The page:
FRONTLINE explores the bond between parents and children and the profound implications for children's behavior later in life if that attachment is hampered. These characteristics may include overly aggressive behavior, serious learning problems, and delinquency. The program uses surveillance cameras in the homes of three middle-class families who are struggling with troubled children between the ages of sixteen months and three years and observes the behavior and interactions of the children and their parents. 'Even before they can speak, children give out signals,' says producer Neil Docherty. 'What are those signals? And what happens when they are misread or missed entirely?'

Source: PBS

284 :13x11 - The Vanishing Father

May/16/1995
In less than two generations, a seismic shift has occurred in the makeup of the American family. Today,fatherlessness has become the norm for about forty percent of American children and, some experts believe, contributes to some of our most urgent social problems. FRONTLINE explores this dramatic change in the American family and the startling findings of sociologists that, despite economic status, children from single parent homes are twice as likely to drop out of high school, to become teen-age mothers, and to spend time in jail.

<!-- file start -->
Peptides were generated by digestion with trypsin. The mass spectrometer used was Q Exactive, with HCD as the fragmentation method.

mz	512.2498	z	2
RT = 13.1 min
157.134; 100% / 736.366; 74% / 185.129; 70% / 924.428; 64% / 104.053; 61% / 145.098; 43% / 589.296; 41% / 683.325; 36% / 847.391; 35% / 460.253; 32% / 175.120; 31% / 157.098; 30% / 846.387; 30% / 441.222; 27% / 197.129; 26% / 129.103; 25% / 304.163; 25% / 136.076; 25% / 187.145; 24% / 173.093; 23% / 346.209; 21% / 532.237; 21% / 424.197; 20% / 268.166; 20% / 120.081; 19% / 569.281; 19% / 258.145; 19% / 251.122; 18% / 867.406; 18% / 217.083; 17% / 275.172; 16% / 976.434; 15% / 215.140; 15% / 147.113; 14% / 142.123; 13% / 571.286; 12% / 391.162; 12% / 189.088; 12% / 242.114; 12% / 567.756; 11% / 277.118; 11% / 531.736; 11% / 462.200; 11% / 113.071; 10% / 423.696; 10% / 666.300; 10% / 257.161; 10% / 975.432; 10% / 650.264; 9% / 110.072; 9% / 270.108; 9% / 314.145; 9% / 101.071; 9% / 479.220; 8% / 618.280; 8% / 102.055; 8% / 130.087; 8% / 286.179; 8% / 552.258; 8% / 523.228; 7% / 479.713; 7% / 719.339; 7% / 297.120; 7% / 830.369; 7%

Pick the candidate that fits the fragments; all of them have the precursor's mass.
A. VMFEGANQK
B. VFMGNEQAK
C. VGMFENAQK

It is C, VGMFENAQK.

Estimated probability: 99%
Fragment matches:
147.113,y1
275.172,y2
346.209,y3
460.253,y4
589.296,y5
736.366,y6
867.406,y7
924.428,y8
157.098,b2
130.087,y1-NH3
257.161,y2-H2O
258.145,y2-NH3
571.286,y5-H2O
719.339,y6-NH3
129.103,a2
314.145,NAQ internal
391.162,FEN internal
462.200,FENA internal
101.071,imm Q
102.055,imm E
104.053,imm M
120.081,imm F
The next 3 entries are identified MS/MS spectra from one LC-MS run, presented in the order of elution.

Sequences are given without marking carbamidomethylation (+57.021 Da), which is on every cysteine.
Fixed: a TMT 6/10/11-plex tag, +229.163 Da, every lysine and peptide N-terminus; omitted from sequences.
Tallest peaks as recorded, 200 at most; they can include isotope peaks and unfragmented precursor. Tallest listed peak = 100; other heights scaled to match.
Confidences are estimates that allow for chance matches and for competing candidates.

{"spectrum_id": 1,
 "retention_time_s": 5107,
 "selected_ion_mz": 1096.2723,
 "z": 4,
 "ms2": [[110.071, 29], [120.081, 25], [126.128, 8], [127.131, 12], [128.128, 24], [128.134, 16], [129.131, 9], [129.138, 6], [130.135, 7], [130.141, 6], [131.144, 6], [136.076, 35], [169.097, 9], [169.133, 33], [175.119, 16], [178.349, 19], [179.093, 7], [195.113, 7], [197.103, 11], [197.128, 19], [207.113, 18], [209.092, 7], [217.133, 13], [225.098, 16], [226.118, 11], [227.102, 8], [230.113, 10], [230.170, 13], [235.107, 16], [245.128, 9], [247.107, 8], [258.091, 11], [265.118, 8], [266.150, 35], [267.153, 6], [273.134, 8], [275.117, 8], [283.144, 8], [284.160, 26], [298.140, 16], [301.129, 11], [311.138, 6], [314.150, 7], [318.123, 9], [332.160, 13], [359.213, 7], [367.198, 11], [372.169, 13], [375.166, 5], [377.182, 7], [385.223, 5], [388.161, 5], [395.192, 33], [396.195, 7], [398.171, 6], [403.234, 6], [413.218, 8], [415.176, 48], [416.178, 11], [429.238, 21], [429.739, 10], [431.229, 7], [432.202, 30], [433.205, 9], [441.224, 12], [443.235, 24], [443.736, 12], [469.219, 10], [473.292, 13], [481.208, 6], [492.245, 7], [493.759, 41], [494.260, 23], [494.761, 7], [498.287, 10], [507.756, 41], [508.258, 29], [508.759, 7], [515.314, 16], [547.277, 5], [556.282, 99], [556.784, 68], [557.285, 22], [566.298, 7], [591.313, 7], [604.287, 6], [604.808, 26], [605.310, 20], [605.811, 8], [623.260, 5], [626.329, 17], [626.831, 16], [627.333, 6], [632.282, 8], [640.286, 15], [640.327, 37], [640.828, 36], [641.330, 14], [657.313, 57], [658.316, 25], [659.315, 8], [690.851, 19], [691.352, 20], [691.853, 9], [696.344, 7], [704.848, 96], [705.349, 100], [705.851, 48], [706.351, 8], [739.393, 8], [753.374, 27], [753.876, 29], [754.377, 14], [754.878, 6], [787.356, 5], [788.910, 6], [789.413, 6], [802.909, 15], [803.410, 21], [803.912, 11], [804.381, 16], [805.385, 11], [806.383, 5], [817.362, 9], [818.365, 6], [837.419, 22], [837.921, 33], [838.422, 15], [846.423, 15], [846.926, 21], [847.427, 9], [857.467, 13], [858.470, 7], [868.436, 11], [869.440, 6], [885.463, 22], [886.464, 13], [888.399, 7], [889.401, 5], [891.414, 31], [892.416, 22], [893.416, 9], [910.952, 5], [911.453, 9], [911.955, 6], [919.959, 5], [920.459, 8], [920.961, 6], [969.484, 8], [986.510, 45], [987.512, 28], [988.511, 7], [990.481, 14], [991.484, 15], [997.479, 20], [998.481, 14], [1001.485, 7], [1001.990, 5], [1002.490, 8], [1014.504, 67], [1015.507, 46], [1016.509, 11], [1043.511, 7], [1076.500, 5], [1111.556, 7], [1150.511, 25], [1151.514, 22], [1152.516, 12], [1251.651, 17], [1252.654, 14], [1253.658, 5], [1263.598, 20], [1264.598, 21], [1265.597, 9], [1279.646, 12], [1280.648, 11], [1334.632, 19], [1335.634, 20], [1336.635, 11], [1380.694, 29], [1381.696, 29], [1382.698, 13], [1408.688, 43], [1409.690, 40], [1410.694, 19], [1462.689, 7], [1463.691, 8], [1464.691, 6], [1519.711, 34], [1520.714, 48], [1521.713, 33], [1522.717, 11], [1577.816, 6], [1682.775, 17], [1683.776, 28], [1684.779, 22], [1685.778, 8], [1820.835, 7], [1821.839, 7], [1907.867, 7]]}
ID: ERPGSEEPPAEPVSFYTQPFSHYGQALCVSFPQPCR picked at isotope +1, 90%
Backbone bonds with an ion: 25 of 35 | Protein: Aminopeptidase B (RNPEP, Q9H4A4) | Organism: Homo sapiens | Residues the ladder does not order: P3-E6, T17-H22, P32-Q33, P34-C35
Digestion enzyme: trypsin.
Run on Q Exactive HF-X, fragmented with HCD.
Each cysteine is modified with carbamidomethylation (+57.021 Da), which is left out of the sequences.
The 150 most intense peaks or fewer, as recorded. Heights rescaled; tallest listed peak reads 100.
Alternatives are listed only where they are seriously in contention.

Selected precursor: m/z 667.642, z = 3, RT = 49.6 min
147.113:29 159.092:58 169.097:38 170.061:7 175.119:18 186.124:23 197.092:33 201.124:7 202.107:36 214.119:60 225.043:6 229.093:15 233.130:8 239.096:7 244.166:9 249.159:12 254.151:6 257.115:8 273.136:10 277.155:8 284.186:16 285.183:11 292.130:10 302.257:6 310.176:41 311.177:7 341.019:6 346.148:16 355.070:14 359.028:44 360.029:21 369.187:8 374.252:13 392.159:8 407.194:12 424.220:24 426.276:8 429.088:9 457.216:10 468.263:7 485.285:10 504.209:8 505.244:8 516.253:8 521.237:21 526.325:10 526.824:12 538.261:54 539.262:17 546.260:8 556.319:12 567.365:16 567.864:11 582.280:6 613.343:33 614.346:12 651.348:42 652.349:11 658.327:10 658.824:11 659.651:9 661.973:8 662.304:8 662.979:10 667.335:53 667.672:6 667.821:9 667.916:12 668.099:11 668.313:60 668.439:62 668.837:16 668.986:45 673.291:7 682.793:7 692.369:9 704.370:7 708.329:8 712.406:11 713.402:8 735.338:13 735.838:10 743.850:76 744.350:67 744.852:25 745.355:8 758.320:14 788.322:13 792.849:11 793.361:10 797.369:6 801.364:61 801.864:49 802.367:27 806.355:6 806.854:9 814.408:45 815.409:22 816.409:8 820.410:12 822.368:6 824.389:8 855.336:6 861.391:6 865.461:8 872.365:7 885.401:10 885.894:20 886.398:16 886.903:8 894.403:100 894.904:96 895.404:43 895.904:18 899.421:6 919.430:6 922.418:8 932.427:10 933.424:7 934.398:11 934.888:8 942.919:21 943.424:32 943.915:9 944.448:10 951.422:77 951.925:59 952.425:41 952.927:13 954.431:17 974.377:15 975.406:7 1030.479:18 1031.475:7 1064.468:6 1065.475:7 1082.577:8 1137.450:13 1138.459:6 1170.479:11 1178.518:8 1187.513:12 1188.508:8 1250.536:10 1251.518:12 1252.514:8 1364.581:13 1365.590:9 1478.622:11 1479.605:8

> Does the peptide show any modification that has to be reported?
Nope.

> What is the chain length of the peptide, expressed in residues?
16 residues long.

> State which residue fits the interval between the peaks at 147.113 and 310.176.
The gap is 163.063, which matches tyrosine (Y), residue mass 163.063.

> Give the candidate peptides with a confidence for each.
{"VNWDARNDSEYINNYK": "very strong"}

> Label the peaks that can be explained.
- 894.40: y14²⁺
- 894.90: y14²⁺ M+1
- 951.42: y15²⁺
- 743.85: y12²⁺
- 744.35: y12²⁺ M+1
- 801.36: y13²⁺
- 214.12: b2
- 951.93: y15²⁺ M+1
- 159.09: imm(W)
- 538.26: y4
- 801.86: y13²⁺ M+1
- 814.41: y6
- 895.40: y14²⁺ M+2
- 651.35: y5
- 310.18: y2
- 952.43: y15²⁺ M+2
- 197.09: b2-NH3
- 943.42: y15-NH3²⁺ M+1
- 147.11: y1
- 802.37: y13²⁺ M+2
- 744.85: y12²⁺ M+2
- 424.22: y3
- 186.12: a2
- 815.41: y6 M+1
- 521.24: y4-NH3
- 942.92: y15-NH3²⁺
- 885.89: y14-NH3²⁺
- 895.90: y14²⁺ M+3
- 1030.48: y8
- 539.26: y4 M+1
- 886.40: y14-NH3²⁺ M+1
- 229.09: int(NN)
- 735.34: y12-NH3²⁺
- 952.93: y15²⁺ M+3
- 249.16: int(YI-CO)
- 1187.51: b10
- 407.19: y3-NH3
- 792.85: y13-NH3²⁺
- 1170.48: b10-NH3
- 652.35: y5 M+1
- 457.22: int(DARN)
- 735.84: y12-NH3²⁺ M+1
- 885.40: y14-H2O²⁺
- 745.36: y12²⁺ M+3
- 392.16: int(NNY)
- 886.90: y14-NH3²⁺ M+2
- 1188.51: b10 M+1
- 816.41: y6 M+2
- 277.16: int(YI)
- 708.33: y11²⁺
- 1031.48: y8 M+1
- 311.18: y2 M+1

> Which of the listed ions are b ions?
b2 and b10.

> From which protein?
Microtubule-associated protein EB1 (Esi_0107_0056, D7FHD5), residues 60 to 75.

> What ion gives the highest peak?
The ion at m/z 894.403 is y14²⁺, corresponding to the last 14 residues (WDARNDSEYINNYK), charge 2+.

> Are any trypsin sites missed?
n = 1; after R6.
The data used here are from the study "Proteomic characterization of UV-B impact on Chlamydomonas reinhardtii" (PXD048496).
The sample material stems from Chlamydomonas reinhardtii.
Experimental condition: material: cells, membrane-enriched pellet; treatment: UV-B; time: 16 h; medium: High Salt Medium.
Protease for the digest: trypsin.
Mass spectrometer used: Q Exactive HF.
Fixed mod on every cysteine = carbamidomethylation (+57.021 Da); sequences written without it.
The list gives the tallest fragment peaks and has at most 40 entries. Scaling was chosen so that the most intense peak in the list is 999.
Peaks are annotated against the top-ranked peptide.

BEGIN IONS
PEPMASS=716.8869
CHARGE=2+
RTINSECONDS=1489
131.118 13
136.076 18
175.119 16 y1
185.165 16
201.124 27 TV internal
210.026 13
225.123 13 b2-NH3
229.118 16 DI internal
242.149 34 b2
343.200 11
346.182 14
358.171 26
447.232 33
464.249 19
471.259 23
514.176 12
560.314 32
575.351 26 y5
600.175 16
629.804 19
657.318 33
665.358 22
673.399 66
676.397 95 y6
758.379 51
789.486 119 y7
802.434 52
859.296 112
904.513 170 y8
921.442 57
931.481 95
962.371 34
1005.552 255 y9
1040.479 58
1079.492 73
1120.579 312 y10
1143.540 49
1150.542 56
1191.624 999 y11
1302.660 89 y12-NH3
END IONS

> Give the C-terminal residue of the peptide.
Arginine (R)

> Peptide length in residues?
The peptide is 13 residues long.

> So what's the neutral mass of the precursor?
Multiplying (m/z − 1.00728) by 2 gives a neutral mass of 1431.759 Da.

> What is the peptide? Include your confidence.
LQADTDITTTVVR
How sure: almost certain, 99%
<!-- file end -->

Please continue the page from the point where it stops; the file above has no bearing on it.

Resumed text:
Source: PBS

285 :13x12 - The Confessions of Rosa Lee

May/23/1995
The Washington Post ran a week-long series of front-page articles about one Washington, D.C., resident and her family. Reporting on the interrelationships of poverty, racism, crime, illiteracy, and drug use and their persistence over generations, reporter Leon Dash spent four years getting to know RosaLee Cunningham, a thief, former prostitute and drug addict, and the mother of eight children. Dash observed first-hand the poverty, drug use, and crime now cycling through a third generation of RosaLee's family. FRONTLINE examines the reaction and controversy Dash's powerful report had among policymakers and amidst the African-American community and reveals what happens when the reporter-as-objective-observer erases the boundary between himself and his subject.

Source: PBS

286 :13x13 - Welcome to Happy Valley

Jun/06/1995